The New York Times made waves earlier today when it reported that the Census Bureau will be making extensive changes to the surveys it uses in order to gather information on health insurance status across America. The changes, which will purportedly help provide a more accurate view of insurance statuses across the population, will also apparently be so vast as to render side-by-side comparisons with data from old surveys impossible.
The Census Bureau , the authoritative source of health insurance data for more than three decades, is changing its annual survey so thoroughly that it will be difficult to measure the effects of President Obama ’s health care law in the next report, due this fall, census officials said.
The changes are intended to improve the accuracy of the survey, being conducted this month in interviews with tens of thousands of households around the country. But the new questions are so different that the findings will not be comparable, the officials said.
As pretty much everybody knows, shifting survey methodologies from year-to-year would totally confound any patterns that emerged from the data, which is why many (including myself) responded quickly and negatively to this development. If the pre-ACA data from the year 2013 was collected using the old survey methods while the newer post-ACA data from the current year was collected using the revamped method, we’d be left in a position without a meaningful and reliable way to interpret any of the changes. Did the enrollment numbers go up? Did they go down? Either way, how much of that was the ACA and how much of it was the differences in the method themselves? To perform such an alteration between the last year before the full implementation of the ACA and the first year after it would have destroyed an opportunity to try and observe the effects of policy playing out on a national scale.
As Sarah Kliff quickly pointed out, however, the changes to the Census Bureau’s methods may not actually have all that much of an effect, because the information for this survey is collected on a one-year lag. That means that the data from 2013 hasn’t been collected yet, and when it is collected it will be collected using the new methods. Kliff apparently got this information from a senior official within the Obama administration.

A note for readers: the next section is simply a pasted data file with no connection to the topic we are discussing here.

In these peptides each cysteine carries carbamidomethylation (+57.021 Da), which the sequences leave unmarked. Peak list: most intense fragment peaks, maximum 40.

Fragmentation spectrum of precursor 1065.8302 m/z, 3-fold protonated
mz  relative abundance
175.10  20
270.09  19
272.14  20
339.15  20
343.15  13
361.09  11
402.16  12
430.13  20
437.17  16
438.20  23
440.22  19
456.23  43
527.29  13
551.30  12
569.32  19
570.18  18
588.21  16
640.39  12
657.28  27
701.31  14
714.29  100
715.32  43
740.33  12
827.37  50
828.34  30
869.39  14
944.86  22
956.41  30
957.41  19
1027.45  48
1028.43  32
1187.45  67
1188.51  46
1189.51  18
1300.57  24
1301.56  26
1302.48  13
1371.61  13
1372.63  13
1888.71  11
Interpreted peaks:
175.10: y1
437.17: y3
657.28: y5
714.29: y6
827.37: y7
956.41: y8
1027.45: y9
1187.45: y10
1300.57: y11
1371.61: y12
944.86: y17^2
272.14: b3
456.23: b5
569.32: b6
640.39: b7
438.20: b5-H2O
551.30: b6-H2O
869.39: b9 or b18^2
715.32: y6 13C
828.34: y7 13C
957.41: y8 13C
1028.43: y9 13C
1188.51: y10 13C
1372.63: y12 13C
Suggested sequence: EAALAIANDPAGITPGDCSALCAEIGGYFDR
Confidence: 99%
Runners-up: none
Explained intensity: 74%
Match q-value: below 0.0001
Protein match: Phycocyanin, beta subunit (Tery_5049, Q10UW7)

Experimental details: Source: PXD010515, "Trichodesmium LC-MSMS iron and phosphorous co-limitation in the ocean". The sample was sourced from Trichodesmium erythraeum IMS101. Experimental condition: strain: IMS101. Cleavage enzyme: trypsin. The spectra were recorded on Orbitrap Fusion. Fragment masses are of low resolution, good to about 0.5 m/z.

It might not be time to freak out quite yet: What’s being missed here is that the Obama administration will use the new survey questions to collect data for 2013, the year prior to Obamacare’s health insurance expansion, a senior administration official says.
The Census Bureau reports the health insurance rate with a one-year delay; in September 2013, for example, the agency reported the percent of Americans without coverage in 2012. It will most likely report the uninsured rate for 2013 sometime this coming fall.
In other words: The survey will make it difficult to compare the uninsured rate for 2012, the last year for the old questions, and 2013, the first year for the new questions. But making the change now means that 2013 and 2014 – the year before and after Obamacare’s big programs started – are using the same question set.
If that’s accurate (I have no reason to believe it isn’t), then it is welcome news indeed. It’s still possible that new survey methods could weird up the results somehow, but as others have already pointed out all over Twitter, the Census Bureau is hardly the only source of information on health insurance and enrollment across the population (though the NYT does refer to the Census Bureau surveys as “authoritative”). Multiple other polls exist, so they could be used for reference should any unforeseen issues arise with the Census polls.
The fact that new Census Bureau methods will capture at least one year of pre-ACA info is important, but it’s worth stating the obvious: one year of pre-ACA info gives us way less to work with than many years of pre-ACA info. The ACA didn’t drop into existence out of a vacuum in 2014, and people, employers, and insurance companies have been changing their behavior since its passage all the way back in 2010. To compare 2013 to 2014 still will not be able to give us a clean look at exactly what is going on, but it’s definitely a lot better than being left without any single point of reference whatsoever.
Any information we can get our hands on is going to be valuable (though I doubt much of it will be definitive enough to really settle debate and win believers from one side to the other). I tend to sympathize, though, with the point that Tyler Cowen made in response to this news, in a blog post entitled “Dept. of Pure Coincidence.”
Obviously with a big new law you need new questions too, I suppose, plus the old questions ought not to hang around. You can read more here .
As a side note, I have been reading far too many blog posts about “numbers enrolled” as a metric of success for Obamacare. That has never been a good test of the serious criticisms (and defenses) of ACA.
I’ve written in the past about the fact that the problems with the online exchanges and enrollment numbers have never been, at least in my eyes, the main area of concern when it comes to the administration’s current health reform efforts. Think about it this way: is there a single high-profile example of anybody changing their mind on the ACA, one way or the other, on the basis of the numbers that we’ve seen thus far? It is just too early to interpret data this messy with any degree of confidence in your conclusions, and the ACA is about a lot more than the sheer volume of people who sign up for health insurance. It’s going to be a long time before people really have a good idea of how well or poorly the ACA has performed, and I suspect that even then its supporters will support it and its opponents will not.